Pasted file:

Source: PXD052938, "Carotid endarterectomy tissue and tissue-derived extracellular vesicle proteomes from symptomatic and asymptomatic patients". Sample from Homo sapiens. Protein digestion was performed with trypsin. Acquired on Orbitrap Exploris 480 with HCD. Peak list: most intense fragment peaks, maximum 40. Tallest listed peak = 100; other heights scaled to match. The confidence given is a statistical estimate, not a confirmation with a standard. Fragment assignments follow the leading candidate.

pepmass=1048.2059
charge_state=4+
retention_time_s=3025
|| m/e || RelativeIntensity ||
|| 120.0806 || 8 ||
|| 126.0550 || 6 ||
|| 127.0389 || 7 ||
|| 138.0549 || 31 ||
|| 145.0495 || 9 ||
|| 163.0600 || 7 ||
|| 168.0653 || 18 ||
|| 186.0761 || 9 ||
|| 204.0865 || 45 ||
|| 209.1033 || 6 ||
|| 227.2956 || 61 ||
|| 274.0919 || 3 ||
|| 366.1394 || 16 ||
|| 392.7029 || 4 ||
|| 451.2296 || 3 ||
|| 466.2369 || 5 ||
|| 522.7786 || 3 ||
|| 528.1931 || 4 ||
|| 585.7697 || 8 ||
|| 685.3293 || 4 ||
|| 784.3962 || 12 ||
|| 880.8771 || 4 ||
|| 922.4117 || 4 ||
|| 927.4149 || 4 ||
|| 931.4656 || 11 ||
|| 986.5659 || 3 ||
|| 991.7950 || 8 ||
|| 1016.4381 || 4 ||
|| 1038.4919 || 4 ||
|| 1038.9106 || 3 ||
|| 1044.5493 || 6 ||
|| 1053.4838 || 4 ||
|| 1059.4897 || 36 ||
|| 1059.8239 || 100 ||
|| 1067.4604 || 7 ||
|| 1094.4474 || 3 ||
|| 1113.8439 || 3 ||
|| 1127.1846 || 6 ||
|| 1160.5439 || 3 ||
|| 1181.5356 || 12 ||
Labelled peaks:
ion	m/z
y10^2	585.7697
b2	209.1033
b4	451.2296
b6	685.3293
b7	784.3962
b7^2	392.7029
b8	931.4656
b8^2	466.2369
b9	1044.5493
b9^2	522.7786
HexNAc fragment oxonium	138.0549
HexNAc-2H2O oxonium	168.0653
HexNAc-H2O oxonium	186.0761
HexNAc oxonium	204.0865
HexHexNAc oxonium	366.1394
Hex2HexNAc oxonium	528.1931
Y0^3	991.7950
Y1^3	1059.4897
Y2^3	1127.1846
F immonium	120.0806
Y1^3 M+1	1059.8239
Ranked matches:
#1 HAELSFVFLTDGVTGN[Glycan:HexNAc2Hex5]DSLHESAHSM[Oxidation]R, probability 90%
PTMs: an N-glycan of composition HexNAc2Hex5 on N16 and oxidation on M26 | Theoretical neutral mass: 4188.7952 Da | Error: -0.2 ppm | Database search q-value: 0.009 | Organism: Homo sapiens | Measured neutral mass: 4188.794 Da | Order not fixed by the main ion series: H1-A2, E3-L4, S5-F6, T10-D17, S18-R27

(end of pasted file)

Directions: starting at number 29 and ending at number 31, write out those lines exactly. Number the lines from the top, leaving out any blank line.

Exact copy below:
|| 927.4149 || 4 ||
|| 931.4656 || 11 ||
|| 986.5659 || 3 ||